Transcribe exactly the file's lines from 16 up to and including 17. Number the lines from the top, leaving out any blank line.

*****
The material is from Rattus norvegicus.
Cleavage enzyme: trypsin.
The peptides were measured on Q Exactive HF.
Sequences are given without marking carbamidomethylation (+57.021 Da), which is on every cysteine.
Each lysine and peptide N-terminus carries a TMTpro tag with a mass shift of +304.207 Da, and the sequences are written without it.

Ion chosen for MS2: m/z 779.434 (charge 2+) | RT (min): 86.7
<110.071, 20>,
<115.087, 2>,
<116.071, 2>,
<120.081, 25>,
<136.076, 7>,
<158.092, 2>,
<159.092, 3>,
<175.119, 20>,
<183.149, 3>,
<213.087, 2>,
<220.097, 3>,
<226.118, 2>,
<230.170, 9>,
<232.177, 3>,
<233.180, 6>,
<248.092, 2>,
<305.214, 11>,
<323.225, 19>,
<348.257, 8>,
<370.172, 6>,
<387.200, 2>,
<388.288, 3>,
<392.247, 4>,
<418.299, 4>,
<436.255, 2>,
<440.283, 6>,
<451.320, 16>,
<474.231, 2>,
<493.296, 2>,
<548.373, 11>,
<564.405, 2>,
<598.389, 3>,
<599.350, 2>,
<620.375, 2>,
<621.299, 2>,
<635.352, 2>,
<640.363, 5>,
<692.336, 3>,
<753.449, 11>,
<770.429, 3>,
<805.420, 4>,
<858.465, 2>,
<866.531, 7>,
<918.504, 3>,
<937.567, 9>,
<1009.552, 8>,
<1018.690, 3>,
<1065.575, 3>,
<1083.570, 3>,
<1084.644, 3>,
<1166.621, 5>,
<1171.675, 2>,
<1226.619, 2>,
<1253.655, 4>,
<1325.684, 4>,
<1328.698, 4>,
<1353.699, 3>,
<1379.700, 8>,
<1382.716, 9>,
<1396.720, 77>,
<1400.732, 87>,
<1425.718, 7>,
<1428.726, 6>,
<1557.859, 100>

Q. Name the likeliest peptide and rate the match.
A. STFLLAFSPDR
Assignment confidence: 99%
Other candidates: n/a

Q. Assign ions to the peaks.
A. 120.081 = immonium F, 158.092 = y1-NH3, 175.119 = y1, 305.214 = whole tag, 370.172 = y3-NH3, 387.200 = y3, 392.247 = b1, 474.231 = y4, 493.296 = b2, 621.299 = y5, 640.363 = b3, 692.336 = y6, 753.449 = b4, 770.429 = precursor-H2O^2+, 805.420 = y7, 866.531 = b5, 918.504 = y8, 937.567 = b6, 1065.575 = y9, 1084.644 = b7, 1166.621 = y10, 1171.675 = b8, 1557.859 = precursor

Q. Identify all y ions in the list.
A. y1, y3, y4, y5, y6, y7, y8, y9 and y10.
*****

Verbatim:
<213.087, 2>,
<220.097, 3>,